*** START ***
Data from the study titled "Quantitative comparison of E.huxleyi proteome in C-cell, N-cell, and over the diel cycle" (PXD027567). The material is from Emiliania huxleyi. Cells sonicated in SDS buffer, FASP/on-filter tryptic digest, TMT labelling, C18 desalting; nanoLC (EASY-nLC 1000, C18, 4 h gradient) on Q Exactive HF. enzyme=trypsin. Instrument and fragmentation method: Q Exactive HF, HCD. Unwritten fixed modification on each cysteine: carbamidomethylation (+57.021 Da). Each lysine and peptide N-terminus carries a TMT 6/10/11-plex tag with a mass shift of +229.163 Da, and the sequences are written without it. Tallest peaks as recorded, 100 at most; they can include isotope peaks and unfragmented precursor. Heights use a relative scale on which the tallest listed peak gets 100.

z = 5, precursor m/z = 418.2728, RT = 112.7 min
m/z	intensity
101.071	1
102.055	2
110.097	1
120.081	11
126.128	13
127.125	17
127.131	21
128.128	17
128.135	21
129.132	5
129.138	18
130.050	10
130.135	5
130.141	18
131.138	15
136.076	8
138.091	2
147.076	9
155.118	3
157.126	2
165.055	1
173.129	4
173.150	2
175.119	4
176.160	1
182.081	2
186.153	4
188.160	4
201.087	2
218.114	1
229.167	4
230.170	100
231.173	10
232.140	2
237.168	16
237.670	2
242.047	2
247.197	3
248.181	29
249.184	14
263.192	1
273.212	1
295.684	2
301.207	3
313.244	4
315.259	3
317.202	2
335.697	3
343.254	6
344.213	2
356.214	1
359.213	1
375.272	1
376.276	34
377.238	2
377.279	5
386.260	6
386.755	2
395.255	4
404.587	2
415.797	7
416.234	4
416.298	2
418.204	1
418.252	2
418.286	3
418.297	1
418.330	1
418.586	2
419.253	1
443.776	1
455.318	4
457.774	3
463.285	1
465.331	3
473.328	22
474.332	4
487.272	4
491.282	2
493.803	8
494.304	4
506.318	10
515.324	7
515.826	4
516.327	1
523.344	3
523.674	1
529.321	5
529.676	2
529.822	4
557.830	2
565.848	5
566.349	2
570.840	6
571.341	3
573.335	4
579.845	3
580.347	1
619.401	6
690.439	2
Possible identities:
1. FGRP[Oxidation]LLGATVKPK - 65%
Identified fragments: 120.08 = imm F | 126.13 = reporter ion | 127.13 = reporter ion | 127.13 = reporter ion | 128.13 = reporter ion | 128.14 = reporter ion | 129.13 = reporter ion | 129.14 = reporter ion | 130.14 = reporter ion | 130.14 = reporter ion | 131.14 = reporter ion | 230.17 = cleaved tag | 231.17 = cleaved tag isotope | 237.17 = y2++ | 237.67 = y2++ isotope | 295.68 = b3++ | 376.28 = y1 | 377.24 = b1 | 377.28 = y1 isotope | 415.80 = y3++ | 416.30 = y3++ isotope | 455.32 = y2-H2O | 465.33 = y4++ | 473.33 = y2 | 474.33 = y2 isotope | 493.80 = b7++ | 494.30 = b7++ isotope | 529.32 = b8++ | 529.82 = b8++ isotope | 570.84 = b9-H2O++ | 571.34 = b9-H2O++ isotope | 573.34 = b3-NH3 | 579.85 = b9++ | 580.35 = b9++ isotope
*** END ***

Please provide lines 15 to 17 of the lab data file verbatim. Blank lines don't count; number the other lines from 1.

130.050	10
130.135	5
130.141	18